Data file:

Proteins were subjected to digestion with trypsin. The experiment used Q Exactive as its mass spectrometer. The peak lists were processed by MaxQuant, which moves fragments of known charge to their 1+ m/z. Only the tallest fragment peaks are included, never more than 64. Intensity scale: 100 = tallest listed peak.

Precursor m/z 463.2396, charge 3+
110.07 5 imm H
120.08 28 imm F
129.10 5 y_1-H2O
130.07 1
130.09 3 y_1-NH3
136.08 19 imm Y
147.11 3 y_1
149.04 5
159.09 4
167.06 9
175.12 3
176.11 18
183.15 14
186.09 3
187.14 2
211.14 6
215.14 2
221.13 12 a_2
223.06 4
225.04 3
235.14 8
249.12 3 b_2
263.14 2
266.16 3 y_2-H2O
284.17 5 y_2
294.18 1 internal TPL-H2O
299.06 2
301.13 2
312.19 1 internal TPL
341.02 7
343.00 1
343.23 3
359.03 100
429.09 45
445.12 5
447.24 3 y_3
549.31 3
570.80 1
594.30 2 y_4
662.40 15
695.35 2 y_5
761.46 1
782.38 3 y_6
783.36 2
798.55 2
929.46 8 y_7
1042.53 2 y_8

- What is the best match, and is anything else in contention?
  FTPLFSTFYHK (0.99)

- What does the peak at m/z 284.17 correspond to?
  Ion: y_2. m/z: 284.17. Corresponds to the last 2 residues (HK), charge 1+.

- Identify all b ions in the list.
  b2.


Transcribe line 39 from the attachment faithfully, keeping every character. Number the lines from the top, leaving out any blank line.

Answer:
549.31 3